From a new Gallup poll, we find that 1.7 of 10 American workers work for the government. That figure includes all local, state and federal workers, but unfortunately the survey does not break down the job function (military,teachers, fire, police…).
I’m certain it’s not a state secret and we could figure out the breakdown somewhere, but I’m interested in comments from readers about the 17 percent figure. Is the percentage of government workers increasing, and if so, is that a good thing?
My general thought on this matter is well known, if you can find the service in the yellow pages or the government is in competition with the private sector for the service – i.e. public versus private education – you’ll find in most cases the private sector does a better job and I think the public sector should recluse themselves from the service.
Should we be moving jobs from the private to the public sector? Is that good or bad?
Read the full post over at Gallup. A taste…
The findings reflect interviews with 98,755 adults, employed full-time or part-time, conducted Jan. 2-June 30, 2010, as part of Gallup Daily tracking. Gallup asks employed Americans first if they work for the government, then whether they work for federal, state, or local government.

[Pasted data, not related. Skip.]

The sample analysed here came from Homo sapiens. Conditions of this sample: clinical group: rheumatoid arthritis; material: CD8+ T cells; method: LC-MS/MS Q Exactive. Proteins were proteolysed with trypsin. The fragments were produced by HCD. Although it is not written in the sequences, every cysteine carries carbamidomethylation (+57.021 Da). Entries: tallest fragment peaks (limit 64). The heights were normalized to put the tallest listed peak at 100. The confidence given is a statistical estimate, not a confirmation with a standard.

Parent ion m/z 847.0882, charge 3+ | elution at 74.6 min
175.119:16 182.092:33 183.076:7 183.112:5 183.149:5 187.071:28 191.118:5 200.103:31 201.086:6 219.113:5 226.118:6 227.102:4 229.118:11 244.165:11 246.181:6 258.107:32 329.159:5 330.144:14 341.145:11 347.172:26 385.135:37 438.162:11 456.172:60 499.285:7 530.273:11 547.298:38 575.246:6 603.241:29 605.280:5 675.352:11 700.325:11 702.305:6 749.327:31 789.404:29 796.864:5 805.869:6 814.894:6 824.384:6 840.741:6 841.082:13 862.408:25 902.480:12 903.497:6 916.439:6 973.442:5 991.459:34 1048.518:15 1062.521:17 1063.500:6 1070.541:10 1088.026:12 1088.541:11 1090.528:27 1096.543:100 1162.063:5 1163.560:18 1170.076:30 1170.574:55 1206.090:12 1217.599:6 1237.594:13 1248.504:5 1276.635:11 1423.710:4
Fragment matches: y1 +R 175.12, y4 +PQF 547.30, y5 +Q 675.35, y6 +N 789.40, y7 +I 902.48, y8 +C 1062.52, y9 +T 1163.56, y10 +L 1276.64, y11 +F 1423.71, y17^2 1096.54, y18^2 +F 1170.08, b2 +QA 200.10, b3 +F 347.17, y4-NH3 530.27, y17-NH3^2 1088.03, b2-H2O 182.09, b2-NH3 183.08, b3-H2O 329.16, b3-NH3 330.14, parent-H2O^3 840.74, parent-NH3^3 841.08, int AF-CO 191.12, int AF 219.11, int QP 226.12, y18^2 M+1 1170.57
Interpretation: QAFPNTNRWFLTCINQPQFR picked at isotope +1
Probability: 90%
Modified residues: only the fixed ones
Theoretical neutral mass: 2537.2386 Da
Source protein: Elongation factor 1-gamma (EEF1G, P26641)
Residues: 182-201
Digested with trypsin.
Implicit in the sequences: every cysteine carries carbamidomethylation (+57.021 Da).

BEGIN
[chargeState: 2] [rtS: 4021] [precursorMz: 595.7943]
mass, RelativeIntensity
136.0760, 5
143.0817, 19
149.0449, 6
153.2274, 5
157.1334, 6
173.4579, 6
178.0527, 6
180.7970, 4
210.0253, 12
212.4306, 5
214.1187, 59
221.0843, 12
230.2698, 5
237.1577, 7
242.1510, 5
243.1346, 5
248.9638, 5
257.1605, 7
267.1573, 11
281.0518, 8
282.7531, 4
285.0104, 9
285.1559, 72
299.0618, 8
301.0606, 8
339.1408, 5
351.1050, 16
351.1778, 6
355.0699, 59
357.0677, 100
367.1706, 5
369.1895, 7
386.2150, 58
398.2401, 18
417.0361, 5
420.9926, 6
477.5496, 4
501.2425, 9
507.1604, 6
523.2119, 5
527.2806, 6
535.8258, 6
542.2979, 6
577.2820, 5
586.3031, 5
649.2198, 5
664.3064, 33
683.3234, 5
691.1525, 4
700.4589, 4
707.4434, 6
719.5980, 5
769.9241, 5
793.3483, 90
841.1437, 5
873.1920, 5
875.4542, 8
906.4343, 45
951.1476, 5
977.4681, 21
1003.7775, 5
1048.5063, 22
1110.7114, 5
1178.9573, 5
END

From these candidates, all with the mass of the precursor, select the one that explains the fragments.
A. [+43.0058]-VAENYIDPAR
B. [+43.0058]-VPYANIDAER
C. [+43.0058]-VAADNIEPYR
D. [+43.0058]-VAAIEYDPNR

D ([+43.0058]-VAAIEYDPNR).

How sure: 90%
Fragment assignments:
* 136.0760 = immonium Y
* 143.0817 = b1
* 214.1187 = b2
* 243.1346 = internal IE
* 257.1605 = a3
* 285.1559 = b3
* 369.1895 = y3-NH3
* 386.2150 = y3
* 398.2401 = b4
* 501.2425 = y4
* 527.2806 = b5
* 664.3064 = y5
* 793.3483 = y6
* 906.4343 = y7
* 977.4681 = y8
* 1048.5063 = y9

The five states with the highest percentage of government workers also have the highest percentage of federal workers, which is much of what sets them apart from the rest of the nation.
The U.S. Postal Service is the nation’s top federal employer, according to the Bureau of Labor Statistics, accounting for 23% of government jobs across the country.
The U.S. military is another major government employer, with bases spread throughout the nation, including in several of the states with high percentages of government workers. North Carolina, for example, is home to Ft. Bragg, one of the nation’s largest U.S. military bases. A separate Gallup question confirms that many of these states with high government employment, including Alaska, Hawaii, Virginia, Oklahoma, and New Mexico, have above-average percentages of active duty military.
Other federal government jobs likely to be geographically dispersed include work in the U.S. justice system, agriculture, homeland security, transportation, and the administration of health services, such as Medicare and Medicaid.